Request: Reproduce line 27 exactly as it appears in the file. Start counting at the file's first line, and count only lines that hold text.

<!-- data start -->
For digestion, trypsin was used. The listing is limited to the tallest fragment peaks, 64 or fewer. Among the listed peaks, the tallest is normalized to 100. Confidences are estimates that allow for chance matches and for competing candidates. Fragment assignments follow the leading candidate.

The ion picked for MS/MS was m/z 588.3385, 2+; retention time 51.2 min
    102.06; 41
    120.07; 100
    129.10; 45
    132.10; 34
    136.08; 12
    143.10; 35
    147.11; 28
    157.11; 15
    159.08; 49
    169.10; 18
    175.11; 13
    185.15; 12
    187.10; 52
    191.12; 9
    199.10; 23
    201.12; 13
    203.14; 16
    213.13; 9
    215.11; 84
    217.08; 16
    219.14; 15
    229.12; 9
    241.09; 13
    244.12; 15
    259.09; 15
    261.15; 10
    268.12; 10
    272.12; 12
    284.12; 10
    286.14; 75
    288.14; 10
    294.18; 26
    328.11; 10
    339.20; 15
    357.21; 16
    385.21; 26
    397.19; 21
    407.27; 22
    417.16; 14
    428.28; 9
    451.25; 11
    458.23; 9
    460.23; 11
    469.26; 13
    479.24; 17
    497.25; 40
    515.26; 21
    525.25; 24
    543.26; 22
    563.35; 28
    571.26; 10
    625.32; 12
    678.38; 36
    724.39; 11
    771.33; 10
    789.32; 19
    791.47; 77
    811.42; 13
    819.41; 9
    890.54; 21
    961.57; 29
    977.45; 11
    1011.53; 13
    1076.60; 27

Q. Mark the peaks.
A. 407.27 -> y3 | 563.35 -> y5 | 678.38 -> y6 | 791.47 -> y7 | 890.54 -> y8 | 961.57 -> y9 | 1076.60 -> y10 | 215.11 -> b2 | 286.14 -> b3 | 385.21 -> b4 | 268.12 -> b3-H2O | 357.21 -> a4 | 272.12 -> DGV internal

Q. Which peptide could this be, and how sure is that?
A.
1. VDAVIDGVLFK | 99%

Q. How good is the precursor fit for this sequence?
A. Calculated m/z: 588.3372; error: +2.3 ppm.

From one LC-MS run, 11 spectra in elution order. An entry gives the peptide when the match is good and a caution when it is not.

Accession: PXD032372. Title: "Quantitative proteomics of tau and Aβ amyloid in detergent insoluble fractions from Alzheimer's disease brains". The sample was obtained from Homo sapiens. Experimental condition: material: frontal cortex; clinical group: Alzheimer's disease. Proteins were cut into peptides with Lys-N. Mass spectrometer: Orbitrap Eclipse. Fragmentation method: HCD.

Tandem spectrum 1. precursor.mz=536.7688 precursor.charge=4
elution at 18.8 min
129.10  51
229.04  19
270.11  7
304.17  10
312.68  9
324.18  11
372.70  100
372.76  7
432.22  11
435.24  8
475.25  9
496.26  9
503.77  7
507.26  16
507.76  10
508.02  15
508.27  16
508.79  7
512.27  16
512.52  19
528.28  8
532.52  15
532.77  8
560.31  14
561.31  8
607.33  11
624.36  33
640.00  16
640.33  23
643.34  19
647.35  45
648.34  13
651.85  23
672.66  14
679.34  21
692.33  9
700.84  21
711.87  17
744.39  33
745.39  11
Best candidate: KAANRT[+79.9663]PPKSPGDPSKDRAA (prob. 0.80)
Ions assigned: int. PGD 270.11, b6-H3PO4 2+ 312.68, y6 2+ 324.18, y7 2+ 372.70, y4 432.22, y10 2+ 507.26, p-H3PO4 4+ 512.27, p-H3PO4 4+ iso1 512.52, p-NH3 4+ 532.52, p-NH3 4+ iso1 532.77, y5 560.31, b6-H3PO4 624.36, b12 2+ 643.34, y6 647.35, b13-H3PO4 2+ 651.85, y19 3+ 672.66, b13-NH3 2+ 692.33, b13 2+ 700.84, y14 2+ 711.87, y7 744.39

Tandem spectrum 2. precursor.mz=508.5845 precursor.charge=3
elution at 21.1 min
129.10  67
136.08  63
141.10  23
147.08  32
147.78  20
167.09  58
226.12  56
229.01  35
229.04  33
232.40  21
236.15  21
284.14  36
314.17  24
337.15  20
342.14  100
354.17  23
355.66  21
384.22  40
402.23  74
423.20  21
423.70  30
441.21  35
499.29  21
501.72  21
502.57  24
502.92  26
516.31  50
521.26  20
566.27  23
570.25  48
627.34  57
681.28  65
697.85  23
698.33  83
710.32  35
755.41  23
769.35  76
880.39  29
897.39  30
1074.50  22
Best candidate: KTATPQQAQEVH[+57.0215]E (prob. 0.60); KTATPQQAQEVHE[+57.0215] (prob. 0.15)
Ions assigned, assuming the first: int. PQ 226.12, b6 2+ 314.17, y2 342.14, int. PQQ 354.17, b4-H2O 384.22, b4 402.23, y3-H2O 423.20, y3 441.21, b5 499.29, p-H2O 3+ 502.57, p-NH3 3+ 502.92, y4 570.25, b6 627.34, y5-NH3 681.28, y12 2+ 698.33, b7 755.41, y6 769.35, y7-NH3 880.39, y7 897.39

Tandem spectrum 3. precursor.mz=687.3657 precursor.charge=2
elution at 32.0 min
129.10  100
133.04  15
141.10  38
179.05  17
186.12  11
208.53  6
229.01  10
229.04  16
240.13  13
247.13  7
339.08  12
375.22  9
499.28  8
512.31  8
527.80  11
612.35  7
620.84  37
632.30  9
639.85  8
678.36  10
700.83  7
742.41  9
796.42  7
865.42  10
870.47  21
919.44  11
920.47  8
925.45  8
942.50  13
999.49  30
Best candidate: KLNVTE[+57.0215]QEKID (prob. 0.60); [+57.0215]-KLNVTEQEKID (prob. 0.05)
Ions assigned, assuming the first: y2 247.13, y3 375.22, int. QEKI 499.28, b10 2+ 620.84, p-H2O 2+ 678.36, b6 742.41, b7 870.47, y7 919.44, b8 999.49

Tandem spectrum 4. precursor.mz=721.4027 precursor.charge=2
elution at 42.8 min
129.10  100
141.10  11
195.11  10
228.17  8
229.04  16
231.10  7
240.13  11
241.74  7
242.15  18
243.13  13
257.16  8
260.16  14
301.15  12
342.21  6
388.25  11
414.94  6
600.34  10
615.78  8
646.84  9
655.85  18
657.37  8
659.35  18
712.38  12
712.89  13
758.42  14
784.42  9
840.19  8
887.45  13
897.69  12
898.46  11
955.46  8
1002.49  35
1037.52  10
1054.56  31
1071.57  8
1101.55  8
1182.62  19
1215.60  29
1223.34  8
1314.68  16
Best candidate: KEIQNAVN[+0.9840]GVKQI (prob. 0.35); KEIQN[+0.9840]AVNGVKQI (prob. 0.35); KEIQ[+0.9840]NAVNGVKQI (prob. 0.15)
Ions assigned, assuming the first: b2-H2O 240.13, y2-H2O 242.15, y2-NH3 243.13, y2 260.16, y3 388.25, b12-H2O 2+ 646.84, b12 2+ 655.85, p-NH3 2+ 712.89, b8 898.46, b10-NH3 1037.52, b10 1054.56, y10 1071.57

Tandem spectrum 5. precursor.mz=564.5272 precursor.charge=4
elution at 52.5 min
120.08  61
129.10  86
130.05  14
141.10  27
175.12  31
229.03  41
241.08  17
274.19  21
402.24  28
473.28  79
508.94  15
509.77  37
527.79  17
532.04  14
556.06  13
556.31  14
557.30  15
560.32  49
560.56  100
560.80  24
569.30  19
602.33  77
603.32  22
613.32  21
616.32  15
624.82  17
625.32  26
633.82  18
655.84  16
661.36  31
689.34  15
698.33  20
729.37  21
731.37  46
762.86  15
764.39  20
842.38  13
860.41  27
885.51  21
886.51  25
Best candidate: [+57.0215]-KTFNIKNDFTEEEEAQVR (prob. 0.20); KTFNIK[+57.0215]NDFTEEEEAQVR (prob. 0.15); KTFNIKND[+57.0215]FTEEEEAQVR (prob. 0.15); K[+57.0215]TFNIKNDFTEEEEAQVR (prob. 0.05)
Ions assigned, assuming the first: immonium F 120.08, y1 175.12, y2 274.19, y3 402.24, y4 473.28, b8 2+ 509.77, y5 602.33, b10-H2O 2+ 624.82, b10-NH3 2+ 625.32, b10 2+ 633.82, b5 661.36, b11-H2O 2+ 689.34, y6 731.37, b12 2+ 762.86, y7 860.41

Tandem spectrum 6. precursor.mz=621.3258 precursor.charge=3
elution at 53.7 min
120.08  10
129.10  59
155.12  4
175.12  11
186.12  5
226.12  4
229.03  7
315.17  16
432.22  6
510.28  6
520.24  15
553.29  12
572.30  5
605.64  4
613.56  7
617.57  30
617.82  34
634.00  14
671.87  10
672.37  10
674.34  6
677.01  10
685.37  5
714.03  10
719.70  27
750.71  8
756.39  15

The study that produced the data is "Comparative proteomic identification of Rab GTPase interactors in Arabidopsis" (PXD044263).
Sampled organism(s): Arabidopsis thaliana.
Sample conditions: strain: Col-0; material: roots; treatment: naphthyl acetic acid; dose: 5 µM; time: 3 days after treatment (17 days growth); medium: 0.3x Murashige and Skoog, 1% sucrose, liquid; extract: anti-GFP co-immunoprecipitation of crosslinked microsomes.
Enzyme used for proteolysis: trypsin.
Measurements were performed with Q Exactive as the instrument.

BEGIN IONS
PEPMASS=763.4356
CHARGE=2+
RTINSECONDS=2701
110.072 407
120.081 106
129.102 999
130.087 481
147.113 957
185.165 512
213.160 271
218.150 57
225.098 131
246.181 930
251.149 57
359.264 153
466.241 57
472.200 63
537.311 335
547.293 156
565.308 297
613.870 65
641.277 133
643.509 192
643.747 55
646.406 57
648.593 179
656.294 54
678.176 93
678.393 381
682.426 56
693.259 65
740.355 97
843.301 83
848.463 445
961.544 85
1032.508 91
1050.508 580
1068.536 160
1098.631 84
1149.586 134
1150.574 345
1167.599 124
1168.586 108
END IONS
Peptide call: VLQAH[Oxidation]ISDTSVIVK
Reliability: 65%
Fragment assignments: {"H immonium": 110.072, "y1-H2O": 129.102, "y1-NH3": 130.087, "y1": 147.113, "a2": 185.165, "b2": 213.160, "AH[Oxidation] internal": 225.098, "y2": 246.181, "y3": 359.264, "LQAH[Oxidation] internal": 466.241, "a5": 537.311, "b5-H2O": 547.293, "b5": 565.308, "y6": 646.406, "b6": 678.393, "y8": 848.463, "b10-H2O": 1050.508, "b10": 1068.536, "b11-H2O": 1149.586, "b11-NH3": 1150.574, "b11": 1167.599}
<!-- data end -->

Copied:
    259.09; 15